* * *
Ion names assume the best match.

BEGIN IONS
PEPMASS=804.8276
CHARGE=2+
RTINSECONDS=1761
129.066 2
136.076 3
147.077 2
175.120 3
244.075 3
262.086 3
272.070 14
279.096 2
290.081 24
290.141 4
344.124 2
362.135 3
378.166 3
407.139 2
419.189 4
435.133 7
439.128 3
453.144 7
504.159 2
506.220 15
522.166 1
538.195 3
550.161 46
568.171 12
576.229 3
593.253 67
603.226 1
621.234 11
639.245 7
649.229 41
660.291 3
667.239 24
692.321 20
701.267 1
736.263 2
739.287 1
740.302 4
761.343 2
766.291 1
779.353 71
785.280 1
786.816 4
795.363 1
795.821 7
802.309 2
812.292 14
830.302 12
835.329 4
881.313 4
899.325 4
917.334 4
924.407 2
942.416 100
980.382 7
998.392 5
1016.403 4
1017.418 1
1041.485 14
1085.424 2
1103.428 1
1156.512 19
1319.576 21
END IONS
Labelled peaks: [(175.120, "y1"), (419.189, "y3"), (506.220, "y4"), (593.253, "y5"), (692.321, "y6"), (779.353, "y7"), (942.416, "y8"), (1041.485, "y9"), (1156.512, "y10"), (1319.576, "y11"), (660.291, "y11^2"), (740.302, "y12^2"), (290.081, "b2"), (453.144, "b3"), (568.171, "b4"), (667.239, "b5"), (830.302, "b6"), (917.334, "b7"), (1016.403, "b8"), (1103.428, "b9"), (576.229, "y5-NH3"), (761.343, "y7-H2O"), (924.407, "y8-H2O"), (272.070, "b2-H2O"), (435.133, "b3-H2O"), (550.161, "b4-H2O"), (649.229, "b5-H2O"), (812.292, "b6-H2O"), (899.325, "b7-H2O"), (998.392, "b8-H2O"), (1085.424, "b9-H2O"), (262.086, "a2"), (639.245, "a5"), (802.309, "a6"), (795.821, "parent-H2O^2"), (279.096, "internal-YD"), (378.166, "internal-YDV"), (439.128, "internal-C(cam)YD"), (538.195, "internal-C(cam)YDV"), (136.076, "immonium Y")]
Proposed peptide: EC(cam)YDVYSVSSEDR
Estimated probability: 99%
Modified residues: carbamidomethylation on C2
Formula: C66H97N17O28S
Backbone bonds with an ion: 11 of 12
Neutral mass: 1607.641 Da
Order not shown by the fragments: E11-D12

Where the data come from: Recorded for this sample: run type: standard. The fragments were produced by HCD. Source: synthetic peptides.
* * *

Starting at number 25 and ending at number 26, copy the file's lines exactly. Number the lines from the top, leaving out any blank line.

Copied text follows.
506.220 15
522.166 1